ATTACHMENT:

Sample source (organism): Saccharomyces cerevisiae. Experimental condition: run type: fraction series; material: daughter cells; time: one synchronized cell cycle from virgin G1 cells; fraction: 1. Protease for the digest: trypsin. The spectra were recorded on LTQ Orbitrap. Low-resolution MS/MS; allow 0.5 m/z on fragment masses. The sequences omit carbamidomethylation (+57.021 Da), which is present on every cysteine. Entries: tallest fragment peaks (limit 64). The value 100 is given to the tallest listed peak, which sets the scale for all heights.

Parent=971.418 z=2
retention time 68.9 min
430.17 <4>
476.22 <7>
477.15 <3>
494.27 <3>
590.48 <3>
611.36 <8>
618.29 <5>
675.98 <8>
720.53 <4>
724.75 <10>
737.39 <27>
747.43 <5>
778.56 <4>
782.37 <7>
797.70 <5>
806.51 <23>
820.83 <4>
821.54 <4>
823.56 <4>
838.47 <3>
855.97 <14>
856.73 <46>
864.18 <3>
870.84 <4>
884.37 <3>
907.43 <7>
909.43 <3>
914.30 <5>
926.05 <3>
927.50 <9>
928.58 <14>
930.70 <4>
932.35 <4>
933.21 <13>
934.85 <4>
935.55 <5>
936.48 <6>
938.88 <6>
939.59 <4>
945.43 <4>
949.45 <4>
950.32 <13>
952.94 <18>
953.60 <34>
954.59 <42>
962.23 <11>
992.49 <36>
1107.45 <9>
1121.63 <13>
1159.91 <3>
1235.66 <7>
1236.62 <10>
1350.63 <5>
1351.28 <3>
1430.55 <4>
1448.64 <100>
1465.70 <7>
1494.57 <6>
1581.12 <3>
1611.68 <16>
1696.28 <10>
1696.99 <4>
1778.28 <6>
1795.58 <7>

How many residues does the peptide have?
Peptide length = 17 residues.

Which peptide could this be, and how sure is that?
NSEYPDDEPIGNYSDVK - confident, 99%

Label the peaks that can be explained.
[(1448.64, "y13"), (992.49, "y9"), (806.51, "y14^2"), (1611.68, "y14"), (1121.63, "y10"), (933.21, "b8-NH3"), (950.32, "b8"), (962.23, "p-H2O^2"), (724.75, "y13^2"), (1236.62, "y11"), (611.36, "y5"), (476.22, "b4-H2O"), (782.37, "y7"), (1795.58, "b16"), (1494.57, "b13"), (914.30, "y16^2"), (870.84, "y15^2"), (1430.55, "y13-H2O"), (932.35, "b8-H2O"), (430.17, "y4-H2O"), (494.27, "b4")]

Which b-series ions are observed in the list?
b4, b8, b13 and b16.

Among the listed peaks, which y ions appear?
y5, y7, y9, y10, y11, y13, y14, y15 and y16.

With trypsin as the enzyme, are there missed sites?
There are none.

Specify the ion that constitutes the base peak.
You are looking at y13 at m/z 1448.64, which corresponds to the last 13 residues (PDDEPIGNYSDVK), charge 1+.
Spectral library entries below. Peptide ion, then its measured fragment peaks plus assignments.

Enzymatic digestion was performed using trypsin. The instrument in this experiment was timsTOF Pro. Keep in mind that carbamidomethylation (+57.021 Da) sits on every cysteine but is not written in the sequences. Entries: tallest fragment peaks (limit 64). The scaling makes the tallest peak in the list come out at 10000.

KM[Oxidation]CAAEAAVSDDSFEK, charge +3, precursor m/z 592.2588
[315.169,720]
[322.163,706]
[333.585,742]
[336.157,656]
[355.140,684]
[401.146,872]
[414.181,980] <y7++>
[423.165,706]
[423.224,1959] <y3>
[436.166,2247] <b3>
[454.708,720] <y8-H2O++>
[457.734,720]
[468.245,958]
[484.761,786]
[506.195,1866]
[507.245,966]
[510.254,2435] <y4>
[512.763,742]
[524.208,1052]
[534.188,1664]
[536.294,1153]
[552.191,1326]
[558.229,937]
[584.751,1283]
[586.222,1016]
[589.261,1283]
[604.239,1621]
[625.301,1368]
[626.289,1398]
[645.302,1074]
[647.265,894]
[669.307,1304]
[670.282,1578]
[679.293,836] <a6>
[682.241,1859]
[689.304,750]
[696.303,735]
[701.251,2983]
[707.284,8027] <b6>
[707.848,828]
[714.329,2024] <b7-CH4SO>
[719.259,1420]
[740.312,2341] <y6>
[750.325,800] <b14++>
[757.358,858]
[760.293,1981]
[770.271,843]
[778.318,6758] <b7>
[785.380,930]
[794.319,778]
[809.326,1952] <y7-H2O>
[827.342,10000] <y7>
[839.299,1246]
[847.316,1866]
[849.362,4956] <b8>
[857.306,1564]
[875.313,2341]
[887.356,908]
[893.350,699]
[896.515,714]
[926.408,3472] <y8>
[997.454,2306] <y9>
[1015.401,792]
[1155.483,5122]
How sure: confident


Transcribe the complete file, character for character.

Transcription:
Sample source (organism): Saccharomyces cerevisiae. Experimental condition: run type: fraction series; material: daughter cells; time: one synchronized cell cycle from virgin G1 cells; fraction: 1. Protease for the digest: trypsin. The spectra were recorded on LTQ Orbitrap. Low-resolution MS/MS; allow 0.5 m/z on fragment masses. The sequences omit carbamidomethylation (+57.021 Da), which is present on every cysteine. Entries: tallest fragment peaks (limit 64). The value 100 is given to the tallest listed peak, which sets the scale for all heights.

Parent=971.418 z=2
retention time 68.9 min
430.17 <4>
476.22 <7>
477.15 <3>
494.27 <3>
590.48 <3>
611.36 <8>
618.29 <5>
675.98 <8>
720.53 <4>
724.75 <10>
737.39 <27>
747.43 <5>
778.56 <4>
782.37 <7>
797.70 <5>
806.51 <23>
820.83 <4>
821.54 <4>
823.56 <4>
838.47 <3>
855.97 <14>
856.73 <46>
864.18 <3>
870.84 <4>
884.37 <3>
907.43 <7>
909.43 <3>
914.30 <5>
926.05 <3>
927.50 <9>
928.58 <14>
930.70 <4>
932.35 <4>
933.21 <13>
934.85 <4>
935.55 <5>
936.48 <6>
938.88 <6>
939.59 <4>
945.43 <4>
949.45 <4>
950.32 <13>
952.94 <18>
953.60 <34>
954.59 <42>
962.23 <11>
992.49 <36>
1107.45 <9>
1121.63 <13>
1159.91 <3>
1235.66 <7>
1236.62 <10>
1350.63 <5>
1351.28 <3>
1430.55 <4>
1448.64 <100>
1465.70 <7>
1494.57 <6>
1581.12 <3>
1611.68 <16>
1696.28 <10>
1696.99 <4>
1778.28 <6>
1795.58 <7>

How many residues does the peptide have?
Peptide length = 17 residues.

Which peptide could this be, and how sure is that?
NSEYPDDEPIGNYSDVK - confident, 99%

Label the peaks that can be explained.
[(1448.64, "y13"), (992.49, "y9"), (806.51, "y14^2"), (1611.68, "y14"), (1121.63, "y10"), (933.21, "b8-NH3"), (950.32, "b8"), (962.23, "p-H2O^2"), (724.75, "y13^2"), (1236.62, "y11"), (611.36, "y5"), (476.22, "b4-H2O"), (782.37, "y7"), (1795.58, "b16"), (1494.57, "b13"), (914.30, "y16^2"), (870.84, "y15^2"), (1430.55, "y13-H2O"), (932.35, "b8-H2O"), (430.17, "y4-H2O"), (494.27, "b4")]

Which b-series ions are observed in the list?
b4, b8, b13 and b16.

Among the listed peaks, which y ions appear?
y5, y7, y9, y10, y11, y13, y14, y15 and y16.

With trypsin as the enzyme, are there missed sites?
There are none.

Specify the ion that constitutes the base peak.
You are looking at y13 at m/z 1448.64, which corresponds to the last 13 residues (PDDEPIGNYSDVK), charge 1+.
Spectral library entries below. Peptide ion, then its measured fragment peaks plus assignments.

Enzymatic digestion was performed using trypsin. The instrument in this experiment was timsTOF Pro. Keep in mind that carbamidomethylation (+57.021 Da) sits on every cysteine but is not written in the sequences. Entries: tallest fragment peaks (limit 64). The scaling makes the tallest peak in the list come out at 10000.

KM[Oxidation]CAAEAAVSDDSFEK, charge +3, precursor m/z 592.2588
[315.169,720]
[322.163,706]
[333.585,742]
[336.157,656]
[355.140,684]
[401.146,872]
[414.181,980] <y7++>
[423.165,706]
[423.224,1959] <y3>
[436.166,2247] <b3>
[454.708,720] <y8-H2O++>
[457.734,720]
[468.245,958]
[484.761,786]
[506.195,1866]
[507.245,966]
[510.254,2435] <y4>
[512.763,742]
[524.208,1052]
[534.188,1664]
[536.294,1153]
[552.191,1326]
[558.229,937]
[584.751,1283]
[586.222,1016]
[589.261,1283]
[604.239,1621]
[625.301,1368]
[626.289,1398]
[645.302,1074]
[647.265,894]
[669.307,1304]
[670.282,1578]
[679.293,836] <a6>
[682.241,1859]
[689.304,750]
[696.303,735]
[701.251,2983]
[707.284,8027] <b6>
[707.848,828]
[714.329,2024] <b7-CH4SO>
[719.259,1420]
[740.312,2341] <y6>
[750.325,800] <b14++>
[757.358,858]
[760.293,1981]
[770.271,843]
[778.318,6758] <b7>
[785.380,930]
[794.319,778]
[809.326,1952] <y7-H2O>
[827.342,10000] <y7>
[839.299,1246]
[847.316,1866]
[849.362,4956] <b8>
[857.306,1564]
[875.313,2341]
[887.356,908]
[893.350,699]
[896.515,714]
[926.408,3472] <y8>
[997.454,2306] <y9>
[1015.401,792]
[1155.483,5122]
How sure: confident